The microbial children squealed delightedly as the otter submarine torpedoed through the river. Older members of the bacterial colony were perhaps more sedate, but no less enthused with the practiced tumbles and breakneck twirls of their new host. Most of them couldn’t recall when they’d last been on a pleasure cruise rather than a mission. The Colony Elders had mulled it carefully, eventually approving the expedition on grounds that the community had suffered so much recently from chemical ravages and fierce herbal destroyers. The war had been misery for all, but especially those who had faced the genocide of the xenophobic White Blood Cell Armies.
But the Colony had expected the fierce reaction of the WBCA and everyone, even the children, was prepared. They’d sacrificed individual after individual as part of the greater strategy of takeover, reproducing even when resources were low and morale flattened. All Colonials upheld the sacred mission of their Colony: No Waste. Each of them existed to use biological resources that would otherwise go to waste in senseless, foolish beasts. They were stewards of the natural world, and wanderers who would go wherever they were needed.
They’d won the battle called Martha, though she didn’t know it yet. As customary, they’d retreated momentarily out of respect for the defeated. The elders had performed the Division and Passing ceremoney but instead of the Eighty Days of Silence, the elders suggested a pleasure cruise to celebrate the impending end of the Long War of Martha Millenson.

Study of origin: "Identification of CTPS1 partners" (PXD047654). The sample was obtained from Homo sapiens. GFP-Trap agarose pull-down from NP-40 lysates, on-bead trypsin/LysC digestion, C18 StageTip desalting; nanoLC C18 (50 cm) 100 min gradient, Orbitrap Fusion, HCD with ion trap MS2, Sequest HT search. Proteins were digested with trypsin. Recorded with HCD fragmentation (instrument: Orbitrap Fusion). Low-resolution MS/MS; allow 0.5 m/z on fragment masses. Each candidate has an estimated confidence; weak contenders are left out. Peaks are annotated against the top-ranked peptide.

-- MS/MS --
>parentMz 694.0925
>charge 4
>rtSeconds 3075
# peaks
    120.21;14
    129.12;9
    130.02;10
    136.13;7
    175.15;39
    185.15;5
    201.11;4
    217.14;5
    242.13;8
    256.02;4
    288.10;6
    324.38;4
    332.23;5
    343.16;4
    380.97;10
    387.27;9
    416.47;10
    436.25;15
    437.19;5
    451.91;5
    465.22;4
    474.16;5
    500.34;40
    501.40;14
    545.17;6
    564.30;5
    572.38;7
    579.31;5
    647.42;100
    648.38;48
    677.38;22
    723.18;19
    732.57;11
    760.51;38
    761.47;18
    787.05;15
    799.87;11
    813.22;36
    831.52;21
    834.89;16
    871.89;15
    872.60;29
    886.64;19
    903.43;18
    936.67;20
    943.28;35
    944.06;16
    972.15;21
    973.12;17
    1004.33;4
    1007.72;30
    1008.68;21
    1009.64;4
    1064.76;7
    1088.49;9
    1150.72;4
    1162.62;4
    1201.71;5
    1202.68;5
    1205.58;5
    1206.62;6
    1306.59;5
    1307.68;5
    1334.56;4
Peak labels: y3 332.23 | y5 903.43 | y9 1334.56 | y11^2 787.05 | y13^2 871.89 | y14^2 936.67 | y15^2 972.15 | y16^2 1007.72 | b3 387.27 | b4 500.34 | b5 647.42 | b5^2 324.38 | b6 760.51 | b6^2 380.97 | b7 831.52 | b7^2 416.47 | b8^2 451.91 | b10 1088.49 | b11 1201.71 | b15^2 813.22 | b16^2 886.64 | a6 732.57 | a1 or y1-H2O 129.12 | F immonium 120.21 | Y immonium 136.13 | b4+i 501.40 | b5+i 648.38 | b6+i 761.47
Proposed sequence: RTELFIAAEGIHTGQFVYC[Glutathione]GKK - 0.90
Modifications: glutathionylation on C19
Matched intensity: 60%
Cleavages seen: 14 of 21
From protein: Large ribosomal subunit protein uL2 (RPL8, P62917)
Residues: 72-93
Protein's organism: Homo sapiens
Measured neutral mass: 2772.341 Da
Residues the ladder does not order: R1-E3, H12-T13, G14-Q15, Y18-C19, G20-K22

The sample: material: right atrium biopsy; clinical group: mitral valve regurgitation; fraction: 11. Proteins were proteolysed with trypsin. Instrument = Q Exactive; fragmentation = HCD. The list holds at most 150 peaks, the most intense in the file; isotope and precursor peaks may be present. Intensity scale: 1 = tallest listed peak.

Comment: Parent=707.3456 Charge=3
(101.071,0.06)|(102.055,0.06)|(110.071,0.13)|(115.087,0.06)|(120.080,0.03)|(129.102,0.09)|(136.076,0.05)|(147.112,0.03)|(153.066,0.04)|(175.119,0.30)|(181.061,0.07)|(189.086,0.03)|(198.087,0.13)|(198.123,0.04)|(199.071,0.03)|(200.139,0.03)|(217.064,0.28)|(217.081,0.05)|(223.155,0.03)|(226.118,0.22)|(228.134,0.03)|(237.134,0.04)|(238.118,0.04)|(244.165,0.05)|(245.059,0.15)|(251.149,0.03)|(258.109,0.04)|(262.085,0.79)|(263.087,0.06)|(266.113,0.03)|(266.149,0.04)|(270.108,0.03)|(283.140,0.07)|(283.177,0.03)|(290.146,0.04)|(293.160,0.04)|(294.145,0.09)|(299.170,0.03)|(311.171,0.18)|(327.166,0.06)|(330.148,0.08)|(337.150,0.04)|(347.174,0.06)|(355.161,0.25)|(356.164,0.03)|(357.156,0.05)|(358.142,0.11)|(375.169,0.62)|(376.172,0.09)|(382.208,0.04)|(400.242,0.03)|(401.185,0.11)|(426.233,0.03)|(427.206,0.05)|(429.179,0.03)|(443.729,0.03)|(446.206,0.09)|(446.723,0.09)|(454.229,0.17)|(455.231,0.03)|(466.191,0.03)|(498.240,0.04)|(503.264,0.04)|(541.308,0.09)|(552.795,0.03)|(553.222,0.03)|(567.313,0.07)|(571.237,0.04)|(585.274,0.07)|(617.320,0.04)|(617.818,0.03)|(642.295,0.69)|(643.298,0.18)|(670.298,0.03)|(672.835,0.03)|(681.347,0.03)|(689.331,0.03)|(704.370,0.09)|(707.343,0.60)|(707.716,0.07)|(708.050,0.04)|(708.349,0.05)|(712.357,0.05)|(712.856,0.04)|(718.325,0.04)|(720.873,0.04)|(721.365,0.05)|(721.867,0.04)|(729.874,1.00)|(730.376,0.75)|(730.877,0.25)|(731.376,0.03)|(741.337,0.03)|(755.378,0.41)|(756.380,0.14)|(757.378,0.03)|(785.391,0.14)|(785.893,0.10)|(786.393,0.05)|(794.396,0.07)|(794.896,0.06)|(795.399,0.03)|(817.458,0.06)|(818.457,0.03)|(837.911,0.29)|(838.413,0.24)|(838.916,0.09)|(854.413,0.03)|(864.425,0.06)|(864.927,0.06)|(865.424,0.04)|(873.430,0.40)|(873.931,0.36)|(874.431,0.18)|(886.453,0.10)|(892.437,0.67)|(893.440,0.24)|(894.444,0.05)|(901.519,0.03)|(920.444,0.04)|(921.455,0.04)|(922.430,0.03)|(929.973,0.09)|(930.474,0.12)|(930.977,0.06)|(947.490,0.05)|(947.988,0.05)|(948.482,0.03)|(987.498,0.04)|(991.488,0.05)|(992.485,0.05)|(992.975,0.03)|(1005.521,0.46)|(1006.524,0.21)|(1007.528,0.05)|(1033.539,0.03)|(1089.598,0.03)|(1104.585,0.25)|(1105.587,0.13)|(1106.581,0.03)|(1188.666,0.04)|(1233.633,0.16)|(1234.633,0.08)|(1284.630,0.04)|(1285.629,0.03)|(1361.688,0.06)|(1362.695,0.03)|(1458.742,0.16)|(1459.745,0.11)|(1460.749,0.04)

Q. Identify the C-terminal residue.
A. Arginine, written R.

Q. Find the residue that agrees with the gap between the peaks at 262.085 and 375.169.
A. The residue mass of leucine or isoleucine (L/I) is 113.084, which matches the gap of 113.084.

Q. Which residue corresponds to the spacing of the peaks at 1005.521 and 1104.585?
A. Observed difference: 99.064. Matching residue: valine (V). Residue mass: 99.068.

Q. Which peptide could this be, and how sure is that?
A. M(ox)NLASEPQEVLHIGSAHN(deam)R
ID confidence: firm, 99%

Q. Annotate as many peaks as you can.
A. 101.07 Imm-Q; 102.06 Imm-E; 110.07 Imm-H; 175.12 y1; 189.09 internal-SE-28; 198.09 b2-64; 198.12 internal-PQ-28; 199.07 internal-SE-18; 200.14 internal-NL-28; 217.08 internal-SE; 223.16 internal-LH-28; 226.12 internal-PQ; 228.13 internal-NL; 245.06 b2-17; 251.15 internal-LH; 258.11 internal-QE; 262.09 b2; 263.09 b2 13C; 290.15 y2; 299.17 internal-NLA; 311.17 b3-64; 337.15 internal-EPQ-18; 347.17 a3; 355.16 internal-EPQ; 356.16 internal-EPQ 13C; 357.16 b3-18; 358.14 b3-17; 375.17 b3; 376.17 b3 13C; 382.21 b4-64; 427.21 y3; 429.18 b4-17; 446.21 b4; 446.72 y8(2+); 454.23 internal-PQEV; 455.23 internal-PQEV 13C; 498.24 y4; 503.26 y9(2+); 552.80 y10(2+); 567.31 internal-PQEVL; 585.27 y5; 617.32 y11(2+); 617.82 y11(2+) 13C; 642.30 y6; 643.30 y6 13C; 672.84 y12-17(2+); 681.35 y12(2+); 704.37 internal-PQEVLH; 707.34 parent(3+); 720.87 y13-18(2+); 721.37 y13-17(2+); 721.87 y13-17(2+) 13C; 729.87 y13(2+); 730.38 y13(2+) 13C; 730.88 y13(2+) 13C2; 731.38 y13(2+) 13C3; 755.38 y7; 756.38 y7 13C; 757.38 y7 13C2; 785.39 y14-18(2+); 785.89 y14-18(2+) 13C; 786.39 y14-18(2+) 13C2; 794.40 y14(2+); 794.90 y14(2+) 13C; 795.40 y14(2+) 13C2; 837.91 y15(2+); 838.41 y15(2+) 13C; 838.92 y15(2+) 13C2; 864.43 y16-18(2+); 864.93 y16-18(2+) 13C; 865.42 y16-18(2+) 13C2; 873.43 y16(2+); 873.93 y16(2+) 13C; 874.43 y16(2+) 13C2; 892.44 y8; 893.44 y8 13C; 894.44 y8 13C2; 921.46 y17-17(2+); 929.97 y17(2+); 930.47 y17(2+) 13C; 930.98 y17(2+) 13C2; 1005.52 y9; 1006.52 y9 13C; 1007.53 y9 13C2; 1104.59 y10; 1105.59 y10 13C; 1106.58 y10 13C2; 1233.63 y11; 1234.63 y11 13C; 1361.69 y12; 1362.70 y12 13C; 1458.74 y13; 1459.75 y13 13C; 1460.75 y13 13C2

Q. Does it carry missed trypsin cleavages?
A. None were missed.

The underwater world swished through the otter’s fur, brilliant blues and greens illuminated by the midday sun. The children shrieked to see massive fish mauled by the still more massive teeth of the otter, and the adults watched contentedly, enjoying the show of light and shape.
“Will we live here now?” asked a little one, hopeful and trembling.
“No, we’ll go back to Martha soon,” someone said.
“But I like the otter! And anyway, Martha hates us!”
“Why is that bad?” said an Elder. The child had no answer, and settled at the massive eye portal to watch and consider this. As every Colonial child learns eventually, first to its shame and then to its credit, hatred is a sign of a job well done and bio-matter elegantly used.
(Inspired by Robyn Hitchcock’s “I Often Dream of Trains”)
This was a pretty weird OWM, I admit. I was thinking about being sick and what it might be like from the bacteria’s perspective. I’m sure they don’t just sit around rubbing their pseudopods together in fervent delight at making me ill. If they have a sense of purpose, what would it be? Surely it would be more than “Woo-hoo, we be makin’ humans feel like crap!”
Poor Martha. She can rest assured that if she keels over dead, at least the little bastards will be homeless again.
I’m actually not a fan of Robyn Hitchcock ordinarily, but this song has a strange otherworldly feel to it–the kind of feeling I associate with being feverish in a pleasant place. The world is charming with flowers blooming outside your window or people swimming by on a shining summer day, and you’re wobbling on your feet and walking on the ocean floor.
Great little drawing, isn’t it? It is by deviantARTist *J-C, who kindly let me use it. I love otters. Recently I saw one in the Monterey Bay, a mama sea otter swimming with her baby on her belly.